Friday, December 24, 2010

Holidays Call for Good Wine

Merry Christmas to all Virginia wine lovers, Virginia winemakers and anyone and everyone else who may read this.

Whether or not you are looking to serve good wine during the holidays because it is a special occasion, or if you are entertaining relatives and in-laws and need a bit more bang for your buck, there are thousands of choices for both approaches. And Virginia wineries can help in both ways.

For quality Virginia wines to serve for the holidays, I am a fan of Fabbioli Cellars' Cabernet Franc and Paradise Springs' Chardonnay. Both are great wines that will please your wine-loving and wine-phobic guests alike.

Fabbioli Cellars' Cabernet Franc is a nice, medium-bodied red. It has a touch of sweetness reminiscent of raspberries and dark chocolate. It is not, however, a sweet wine. Rather, the sweetness gives way to an interesting complexity of pepper and nutmeg on the finish. The sweetness and spiciness work well together to give this medium-bodied wine a very well-balanced and enjoyable flavor.

I have sung the praises of Virginia Cabernet Franc in the past, and Fabbioli's is one of the best you can find. Plus, at $19, the wine is a great value for the quality.

As for white wine, if you haven't tried Paradise Springs' Chardonnay yet, you should definitely make it a priority. Not only did it win the 2010 Governor's Cup for white wine, but it is a robust, well-made white that would be a great addition to any meal regardless of official accolades. With crisp pear, green apple and brie flavors throughout, this wine would be a perfect accompaniment for appetizers or to serve at a holiday party.

Although I have been more impressed with Virginia Viogniers in the past, Paradise Springs' Chardonnay has convinced me that Chardonnay can do well in the state as well. At $29 the Chardonnay is a bit pricey, especially when compared to other chardonnays at the same price-point, but it is worth trying and sharing with guests.

This past year has been a good one for the Virginia wine industry, despite the sluggish economy. There are many options out there for very good Virginia wines that you can serve during the holidays.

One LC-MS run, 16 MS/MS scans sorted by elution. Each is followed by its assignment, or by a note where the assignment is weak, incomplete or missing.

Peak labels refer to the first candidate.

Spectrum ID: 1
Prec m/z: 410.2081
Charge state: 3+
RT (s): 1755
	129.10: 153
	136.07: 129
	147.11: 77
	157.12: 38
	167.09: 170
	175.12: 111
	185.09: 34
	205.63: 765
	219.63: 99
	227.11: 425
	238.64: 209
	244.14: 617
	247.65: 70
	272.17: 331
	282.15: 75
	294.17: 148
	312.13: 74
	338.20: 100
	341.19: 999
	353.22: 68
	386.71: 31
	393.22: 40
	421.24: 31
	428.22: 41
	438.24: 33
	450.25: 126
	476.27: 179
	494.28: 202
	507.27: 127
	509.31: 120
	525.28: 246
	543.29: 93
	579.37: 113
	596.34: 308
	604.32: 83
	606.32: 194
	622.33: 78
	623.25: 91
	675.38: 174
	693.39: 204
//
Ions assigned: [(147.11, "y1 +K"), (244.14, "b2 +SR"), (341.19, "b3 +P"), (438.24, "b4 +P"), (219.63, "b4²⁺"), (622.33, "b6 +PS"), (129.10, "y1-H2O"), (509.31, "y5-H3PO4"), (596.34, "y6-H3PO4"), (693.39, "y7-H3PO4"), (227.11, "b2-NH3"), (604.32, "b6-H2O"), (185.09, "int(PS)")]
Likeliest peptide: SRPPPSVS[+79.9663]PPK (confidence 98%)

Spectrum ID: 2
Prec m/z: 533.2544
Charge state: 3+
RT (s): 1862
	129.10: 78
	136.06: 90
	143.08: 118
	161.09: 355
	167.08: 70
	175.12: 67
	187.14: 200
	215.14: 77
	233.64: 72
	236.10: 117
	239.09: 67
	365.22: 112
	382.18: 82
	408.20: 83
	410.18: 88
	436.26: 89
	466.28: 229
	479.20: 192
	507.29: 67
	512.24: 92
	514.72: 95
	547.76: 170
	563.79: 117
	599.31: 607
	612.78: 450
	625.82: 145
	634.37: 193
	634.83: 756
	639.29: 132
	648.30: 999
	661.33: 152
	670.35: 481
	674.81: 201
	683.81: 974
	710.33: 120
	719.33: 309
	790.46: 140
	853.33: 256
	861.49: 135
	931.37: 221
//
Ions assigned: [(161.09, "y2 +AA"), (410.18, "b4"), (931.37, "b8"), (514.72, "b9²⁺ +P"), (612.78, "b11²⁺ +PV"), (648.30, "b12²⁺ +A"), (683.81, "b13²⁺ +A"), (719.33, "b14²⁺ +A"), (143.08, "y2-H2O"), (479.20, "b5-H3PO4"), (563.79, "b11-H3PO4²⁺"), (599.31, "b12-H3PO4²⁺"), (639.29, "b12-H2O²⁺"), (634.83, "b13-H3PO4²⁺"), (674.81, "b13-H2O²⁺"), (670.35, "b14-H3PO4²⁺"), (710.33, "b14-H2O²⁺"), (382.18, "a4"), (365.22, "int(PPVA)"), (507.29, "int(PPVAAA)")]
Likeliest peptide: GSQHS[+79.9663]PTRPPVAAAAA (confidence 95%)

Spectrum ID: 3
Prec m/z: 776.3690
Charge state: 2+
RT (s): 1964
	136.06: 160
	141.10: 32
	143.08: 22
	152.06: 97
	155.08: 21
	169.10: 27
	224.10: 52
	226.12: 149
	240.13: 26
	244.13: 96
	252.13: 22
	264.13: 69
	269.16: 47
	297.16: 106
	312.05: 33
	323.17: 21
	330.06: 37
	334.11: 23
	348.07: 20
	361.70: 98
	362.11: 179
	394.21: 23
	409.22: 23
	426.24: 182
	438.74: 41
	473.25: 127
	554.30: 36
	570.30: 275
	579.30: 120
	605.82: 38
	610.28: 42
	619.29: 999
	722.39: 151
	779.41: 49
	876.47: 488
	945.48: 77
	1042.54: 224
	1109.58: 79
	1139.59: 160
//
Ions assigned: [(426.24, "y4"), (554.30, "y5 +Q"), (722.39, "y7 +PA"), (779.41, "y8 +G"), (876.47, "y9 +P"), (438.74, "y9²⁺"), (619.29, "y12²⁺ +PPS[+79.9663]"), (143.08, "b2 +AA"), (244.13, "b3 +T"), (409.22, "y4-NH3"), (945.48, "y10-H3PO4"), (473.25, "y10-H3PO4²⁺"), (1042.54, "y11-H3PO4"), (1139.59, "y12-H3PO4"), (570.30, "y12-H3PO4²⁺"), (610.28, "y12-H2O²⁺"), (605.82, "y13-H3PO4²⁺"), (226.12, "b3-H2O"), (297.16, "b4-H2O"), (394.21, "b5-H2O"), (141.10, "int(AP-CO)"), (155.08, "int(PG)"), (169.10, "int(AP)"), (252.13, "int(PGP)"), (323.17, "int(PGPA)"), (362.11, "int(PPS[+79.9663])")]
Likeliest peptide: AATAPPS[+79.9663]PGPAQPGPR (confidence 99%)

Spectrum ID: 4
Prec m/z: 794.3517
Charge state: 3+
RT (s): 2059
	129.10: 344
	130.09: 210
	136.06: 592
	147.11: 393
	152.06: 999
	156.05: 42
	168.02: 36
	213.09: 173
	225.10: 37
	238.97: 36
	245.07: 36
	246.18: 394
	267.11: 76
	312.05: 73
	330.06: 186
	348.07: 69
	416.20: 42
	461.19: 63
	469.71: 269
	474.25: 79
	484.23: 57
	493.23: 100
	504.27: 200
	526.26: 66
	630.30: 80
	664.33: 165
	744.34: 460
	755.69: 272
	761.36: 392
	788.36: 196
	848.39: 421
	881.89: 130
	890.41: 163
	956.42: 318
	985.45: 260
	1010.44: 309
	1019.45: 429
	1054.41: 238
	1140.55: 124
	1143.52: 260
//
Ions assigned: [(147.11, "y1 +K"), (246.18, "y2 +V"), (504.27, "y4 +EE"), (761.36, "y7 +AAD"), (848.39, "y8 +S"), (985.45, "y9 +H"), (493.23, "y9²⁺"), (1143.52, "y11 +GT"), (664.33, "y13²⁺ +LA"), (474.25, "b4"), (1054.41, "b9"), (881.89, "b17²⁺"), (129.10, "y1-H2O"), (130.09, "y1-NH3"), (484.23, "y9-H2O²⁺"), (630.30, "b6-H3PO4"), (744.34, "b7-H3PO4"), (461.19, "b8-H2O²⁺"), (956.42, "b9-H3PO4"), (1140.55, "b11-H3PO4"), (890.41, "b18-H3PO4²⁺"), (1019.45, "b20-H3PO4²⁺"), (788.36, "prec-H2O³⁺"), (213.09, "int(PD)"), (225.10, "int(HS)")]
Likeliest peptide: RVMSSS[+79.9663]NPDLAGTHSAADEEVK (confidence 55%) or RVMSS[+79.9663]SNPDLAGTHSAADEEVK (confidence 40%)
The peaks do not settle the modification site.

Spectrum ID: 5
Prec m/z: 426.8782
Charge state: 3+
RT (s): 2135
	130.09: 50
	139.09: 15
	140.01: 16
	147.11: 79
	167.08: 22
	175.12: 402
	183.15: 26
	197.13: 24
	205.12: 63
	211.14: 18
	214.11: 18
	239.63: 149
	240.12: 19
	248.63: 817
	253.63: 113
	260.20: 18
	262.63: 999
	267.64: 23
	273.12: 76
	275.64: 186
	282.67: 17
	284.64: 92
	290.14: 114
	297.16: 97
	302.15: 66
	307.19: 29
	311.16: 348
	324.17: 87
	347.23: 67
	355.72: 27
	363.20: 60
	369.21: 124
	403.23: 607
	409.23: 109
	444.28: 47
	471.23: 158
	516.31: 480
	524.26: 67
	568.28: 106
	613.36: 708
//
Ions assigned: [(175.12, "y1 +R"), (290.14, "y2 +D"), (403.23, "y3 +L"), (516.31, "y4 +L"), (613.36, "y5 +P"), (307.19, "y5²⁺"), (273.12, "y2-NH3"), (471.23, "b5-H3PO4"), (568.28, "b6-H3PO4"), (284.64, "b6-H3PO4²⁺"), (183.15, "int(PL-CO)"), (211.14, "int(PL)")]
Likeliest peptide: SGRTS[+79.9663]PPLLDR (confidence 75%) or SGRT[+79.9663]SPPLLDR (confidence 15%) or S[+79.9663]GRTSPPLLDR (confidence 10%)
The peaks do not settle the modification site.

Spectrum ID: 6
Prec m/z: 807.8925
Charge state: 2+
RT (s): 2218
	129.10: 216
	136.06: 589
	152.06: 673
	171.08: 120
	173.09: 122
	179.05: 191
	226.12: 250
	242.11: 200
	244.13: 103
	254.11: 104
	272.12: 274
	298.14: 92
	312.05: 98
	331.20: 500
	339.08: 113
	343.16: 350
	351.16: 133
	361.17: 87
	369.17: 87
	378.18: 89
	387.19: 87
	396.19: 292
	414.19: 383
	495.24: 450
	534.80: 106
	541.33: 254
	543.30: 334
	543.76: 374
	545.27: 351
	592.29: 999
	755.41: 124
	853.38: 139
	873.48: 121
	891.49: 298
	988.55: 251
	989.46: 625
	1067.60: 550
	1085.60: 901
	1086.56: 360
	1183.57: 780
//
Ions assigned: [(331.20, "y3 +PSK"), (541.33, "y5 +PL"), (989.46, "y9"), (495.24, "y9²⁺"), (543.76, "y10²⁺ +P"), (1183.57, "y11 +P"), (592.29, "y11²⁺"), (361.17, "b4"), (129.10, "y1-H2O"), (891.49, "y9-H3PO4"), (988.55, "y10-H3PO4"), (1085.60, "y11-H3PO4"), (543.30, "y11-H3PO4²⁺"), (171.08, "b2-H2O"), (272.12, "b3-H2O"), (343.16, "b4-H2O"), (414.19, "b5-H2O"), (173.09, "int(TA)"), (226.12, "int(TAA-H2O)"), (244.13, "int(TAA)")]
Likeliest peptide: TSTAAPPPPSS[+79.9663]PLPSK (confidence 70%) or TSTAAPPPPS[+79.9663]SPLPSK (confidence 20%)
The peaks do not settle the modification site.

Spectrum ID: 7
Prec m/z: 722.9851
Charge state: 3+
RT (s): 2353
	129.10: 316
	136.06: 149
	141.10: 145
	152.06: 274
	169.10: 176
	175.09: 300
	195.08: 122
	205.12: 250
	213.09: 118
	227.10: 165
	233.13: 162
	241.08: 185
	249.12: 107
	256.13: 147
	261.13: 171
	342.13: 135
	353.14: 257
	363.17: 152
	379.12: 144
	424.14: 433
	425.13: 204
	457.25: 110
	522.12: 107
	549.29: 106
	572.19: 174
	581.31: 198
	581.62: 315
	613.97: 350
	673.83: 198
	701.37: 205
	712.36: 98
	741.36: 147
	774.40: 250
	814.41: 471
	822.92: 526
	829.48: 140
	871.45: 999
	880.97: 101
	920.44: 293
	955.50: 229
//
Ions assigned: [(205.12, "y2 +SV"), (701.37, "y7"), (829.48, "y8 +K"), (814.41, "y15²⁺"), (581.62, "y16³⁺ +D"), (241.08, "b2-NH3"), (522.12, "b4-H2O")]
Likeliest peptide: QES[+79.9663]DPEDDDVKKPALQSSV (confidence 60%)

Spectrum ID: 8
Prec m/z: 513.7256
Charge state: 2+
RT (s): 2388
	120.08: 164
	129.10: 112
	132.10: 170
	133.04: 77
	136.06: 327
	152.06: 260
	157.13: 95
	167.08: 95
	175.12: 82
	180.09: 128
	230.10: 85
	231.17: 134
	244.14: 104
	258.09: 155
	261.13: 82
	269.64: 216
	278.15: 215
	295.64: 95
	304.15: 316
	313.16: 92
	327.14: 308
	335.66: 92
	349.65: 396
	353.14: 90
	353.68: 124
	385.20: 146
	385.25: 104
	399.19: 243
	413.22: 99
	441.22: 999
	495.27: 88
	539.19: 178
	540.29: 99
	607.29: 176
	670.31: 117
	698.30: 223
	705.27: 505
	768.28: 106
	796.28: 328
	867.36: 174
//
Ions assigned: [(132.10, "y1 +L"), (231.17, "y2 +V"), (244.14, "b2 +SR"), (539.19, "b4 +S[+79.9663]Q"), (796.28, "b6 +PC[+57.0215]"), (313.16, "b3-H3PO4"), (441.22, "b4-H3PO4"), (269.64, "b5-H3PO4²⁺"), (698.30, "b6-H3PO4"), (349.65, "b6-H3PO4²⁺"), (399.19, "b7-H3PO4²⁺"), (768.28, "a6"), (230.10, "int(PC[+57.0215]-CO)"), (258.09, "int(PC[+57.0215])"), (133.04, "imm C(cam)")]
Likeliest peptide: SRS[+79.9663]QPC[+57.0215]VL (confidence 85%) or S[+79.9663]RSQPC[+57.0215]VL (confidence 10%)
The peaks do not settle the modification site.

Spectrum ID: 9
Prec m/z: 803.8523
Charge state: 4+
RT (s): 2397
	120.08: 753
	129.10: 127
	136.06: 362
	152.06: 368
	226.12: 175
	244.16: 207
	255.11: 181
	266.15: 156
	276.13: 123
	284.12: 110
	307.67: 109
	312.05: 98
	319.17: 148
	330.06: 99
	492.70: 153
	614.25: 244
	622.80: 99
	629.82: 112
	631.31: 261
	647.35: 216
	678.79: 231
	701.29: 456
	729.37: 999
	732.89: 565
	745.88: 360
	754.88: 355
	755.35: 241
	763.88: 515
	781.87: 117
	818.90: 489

Whatever you drink and serve this holiday season, have a safe and merry Christmas.

Sunday, December 5, 2010

8 Chains North: A New VA Winery that's not yet a 10

If you have ever asked yourself what wine and old refrigerators have in common, your answer can now be 8 Chains North winery in Waterford, VA. What struck me first about one of Virginia’s newer wineries is that it is decorated in two very distinct styles: one could be called “Cost Plus World Market Floor Model” and the other design theme is old refrigerators. The first one I can understand. Who hasn’t walked into a Cost Plus and thought: “I like all of these styles of furniture. I’ll take them all and decorating will be a cinch!” Putting all of them in the same space, unless it is in the store, feels a bit confused and jumbled.

8 Chains North in general is very much like its tasting room. There are a lot of good ideas but the overall execution is a little confused without any real purpose. And seriously, why all the old refrigerators?

I give a tremendous amount of credit to anyone who opens up a winery. The amount of time, effort and money needed to start a winery from the ground up is daunting. Yet the more wineries that open, the more good wine will be produced which will add to Virginia’s reputation as a wine-producing state in general. Like the tasting room, I felt that the wines being produced at 8 Chains North could use a little work.

Of the wines that Caitlin and I tried, their Furnace Mountain Red was the most enjoyable. With a pleasant aroma of blackberries and a hint of vanilla, I was expecting a bigger, heartier red than the light, soft one that it turned out to be. The body is on the thin side and the pleasant aromas give way to oaky hints that lead to an unexpected sourness on the finish. Like the winery itself, I was expecting one thing and got something totally different when I tired this blend.

The other wine worth mentioning is their LoCo Vino white. Like their Furnace Mountain Red, LoCo Vino is a blend, using traminette and vidal blanc grapes. As Virginia whites go, I could see drinking this one again. It had more complexity that I was anticipating, with a floral aroma that opened up nicely into a pleasant, albeit thin, body that accentuated its citrus and grassy flavors. This would be a good wine to take to a BBQ, or a picnic.

With so many things wine, experiences can change from sip to sip or from trip to trip. 8 Chains North does have a great space that could easily be modified to become a more welcoming tasting room. The views are beautiful, and I could tell that the person working the wine bar was very enthusiastic and excited about the winery. Also like wine, with a bit more aging and maturity, I know that 8 Chains North will reach its full potential.